Discovered as recently as 2005 by a French archeologist, Las Geel amounts to some of the greatest open-air prehistoric cave art in the world. The paintings date from the Neolithic era, some 5000 years ago.

The name Las Geel – in Somali – means “Camels Waterhole”, named after the confluence of two ancient rivers (now dry riverbeds) running below this granite massif of prehistoric cave art. The ancient art is in stunning condition. The colors still vivid.


Getting there … the hump in the middle is Las Geel

There are 20 cave shelters. Yet the most important cave (# 1) has about 350 images around its ceiling and walls – a fantastically surreal swirl of stick humans, goats, cows, antelopes, giraffes, dogs; simple stylistic images in red, yellow, ochre and white.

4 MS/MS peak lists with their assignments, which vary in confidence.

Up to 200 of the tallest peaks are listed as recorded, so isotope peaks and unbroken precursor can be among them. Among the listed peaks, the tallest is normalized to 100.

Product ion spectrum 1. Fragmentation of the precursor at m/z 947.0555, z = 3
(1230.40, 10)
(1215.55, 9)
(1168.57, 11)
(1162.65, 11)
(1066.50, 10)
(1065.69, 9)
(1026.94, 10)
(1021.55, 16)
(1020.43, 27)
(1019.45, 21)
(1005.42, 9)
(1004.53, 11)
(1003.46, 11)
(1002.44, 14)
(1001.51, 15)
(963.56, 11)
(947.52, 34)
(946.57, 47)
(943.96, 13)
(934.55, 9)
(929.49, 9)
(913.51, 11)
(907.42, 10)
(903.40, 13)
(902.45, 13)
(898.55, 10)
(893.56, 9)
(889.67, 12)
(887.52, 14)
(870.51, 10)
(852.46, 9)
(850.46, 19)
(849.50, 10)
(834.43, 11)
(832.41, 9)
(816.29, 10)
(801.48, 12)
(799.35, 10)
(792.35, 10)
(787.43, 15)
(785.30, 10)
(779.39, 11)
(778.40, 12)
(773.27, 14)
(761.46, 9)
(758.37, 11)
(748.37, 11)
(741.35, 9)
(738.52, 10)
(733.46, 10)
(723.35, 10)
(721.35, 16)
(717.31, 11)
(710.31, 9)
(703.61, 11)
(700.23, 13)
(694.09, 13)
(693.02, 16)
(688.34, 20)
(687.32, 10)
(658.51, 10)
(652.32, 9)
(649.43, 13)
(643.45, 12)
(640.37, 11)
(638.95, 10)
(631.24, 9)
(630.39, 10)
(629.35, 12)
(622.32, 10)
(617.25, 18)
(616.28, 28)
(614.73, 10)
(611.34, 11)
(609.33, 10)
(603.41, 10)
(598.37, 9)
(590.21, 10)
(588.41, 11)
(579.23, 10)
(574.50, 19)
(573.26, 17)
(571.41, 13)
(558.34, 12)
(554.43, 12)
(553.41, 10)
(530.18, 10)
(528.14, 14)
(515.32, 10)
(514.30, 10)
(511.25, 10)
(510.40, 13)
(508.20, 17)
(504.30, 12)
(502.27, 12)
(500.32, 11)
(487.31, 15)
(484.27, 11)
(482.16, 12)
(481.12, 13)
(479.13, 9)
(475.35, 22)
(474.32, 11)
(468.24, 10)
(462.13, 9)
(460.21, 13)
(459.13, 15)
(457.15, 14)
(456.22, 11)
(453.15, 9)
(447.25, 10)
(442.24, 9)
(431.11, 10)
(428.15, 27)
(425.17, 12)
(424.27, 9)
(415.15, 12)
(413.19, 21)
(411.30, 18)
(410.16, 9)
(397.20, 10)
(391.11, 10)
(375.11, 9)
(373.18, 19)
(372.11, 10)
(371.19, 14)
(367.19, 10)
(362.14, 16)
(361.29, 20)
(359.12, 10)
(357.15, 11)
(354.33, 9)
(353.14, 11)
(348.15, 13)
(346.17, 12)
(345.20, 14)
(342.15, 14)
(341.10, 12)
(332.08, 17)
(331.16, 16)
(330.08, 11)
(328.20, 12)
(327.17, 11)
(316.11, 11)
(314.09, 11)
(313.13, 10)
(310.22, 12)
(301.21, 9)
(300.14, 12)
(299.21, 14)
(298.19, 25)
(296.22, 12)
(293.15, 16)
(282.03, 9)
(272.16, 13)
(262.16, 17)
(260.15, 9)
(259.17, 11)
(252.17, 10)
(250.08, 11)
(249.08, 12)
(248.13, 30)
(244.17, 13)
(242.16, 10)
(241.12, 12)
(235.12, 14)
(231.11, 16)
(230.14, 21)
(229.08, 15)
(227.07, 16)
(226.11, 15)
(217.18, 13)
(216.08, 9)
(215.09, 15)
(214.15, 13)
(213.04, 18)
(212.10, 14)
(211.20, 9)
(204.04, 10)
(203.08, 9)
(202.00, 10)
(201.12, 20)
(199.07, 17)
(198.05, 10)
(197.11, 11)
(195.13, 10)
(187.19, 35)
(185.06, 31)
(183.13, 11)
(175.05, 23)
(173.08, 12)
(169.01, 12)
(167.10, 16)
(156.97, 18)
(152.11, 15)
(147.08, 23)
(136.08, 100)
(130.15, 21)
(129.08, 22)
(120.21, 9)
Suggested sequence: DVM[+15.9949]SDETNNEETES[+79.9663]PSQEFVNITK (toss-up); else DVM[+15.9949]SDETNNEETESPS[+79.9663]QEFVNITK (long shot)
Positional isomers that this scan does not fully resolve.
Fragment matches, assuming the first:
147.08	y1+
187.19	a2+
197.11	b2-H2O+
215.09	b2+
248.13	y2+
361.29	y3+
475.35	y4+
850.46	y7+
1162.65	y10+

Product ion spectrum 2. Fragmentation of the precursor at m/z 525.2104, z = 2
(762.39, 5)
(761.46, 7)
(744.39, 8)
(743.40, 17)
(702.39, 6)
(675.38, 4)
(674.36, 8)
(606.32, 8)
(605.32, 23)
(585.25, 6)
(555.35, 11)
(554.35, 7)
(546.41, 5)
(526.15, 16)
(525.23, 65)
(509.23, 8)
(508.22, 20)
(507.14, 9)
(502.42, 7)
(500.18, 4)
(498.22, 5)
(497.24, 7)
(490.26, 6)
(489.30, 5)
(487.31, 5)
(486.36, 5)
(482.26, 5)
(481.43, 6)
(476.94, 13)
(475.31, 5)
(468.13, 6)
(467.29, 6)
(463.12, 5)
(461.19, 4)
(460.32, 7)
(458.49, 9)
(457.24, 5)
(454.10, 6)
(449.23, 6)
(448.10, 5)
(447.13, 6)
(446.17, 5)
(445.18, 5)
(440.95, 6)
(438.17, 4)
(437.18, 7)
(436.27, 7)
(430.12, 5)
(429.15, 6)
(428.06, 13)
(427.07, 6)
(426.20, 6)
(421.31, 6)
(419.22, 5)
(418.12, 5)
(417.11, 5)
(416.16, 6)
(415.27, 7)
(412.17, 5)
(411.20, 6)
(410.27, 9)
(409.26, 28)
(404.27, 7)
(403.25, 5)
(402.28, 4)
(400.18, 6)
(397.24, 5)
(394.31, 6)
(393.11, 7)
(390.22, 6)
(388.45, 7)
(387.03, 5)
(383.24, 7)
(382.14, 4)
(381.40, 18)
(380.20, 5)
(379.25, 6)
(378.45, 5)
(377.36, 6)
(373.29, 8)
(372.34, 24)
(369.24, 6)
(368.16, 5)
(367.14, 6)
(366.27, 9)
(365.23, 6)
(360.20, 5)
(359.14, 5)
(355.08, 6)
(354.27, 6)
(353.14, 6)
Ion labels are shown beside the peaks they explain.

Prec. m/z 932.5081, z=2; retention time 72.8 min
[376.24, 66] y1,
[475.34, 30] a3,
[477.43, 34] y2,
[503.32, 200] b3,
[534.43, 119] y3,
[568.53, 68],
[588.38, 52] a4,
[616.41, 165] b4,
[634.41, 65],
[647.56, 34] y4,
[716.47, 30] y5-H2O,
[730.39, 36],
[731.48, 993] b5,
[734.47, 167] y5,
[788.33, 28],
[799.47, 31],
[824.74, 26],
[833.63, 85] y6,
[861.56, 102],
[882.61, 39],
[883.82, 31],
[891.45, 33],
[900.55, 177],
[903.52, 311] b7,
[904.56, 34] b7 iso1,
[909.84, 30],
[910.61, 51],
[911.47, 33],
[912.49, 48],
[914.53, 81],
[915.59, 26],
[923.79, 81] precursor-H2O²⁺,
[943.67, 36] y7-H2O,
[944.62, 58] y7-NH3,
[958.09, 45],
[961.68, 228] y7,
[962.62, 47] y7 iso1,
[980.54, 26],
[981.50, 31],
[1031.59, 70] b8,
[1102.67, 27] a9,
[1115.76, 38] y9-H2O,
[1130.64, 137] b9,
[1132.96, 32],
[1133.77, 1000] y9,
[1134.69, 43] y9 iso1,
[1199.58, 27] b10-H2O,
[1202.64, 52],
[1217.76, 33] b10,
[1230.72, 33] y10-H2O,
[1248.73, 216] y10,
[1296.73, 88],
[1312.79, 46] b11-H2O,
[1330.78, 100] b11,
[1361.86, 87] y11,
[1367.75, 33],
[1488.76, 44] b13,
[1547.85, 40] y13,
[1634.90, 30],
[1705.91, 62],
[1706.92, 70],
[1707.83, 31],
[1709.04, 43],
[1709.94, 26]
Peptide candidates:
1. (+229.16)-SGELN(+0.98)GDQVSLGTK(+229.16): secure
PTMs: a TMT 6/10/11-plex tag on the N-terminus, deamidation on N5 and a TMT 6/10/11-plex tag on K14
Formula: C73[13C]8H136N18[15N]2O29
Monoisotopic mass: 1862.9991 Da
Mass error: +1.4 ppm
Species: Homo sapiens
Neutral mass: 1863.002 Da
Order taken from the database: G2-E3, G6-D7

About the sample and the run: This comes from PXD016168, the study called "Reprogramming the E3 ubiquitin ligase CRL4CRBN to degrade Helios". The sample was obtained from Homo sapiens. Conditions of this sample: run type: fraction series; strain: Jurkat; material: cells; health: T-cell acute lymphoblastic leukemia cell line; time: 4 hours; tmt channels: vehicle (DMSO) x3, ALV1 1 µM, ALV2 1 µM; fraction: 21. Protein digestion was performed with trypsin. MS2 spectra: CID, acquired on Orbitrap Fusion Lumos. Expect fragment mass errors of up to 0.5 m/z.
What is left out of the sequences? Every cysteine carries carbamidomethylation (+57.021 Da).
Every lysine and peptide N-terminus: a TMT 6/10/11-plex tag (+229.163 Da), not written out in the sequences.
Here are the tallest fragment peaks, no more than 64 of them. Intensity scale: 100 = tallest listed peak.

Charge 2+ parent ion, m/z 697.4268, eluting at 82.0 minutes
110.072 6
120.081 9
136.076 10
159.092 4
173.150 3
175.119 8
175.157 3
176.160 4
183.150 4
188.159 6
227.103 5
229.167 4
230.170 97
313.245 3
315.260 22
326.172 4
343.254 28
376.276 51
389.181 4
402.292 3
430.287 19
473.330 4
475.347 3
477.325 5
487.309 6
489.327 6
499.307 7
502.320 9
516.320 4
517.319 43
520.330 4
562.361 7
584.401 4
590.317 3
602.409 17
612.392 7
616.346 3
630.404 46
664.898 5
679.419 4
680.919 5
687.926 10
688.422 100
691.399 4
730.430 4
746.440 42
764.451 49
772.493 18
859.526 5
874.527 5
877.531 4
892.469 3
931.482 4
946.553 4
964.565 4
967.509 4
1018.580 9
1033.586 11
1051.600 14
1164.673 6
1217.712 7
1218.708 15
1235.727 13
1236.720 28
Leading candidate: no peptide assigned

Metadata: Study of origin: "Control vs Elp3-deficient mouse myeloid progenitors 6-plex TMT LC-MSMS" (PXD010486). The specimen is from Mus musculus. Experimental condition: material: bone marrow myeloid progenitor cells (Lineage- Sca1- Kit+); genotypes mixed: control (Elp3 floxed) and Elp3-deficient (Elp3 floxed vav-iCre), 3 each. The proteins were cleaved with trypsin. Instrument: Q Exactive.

Mad – my SPU escort … contemplating


On route we passed a few families


Surreal art mural in cave #1


RED TAPE + GETTING THERE: While it’s only 50 km from Hargeisa, you still need to hire a charter taxi along with a SPU (Special Protection Unit) soldier. The cost is around $US100 from the likes of the Oriental Hotel.

On top of this also you need a permit from the Ministry of Tourism (@ $25 each person) to present to the onsite guard. Obviously, if you can find another traveller/s to share costs, then do it. However, I went alone.


Humans …

TIPS: It’s hot. Take water + snacks; nothing available. Better to pay extra $ and go one way and onwards to the Red Sea coast at Berbera, rather than return to Hargeisa, if so inclined. You will most-likely have the entire site to yourself.


View from the caves looking to the wadis (dry riverbeds) that the caves draw their name from


SPU escort


On qat … soldier in the shade of the desert heat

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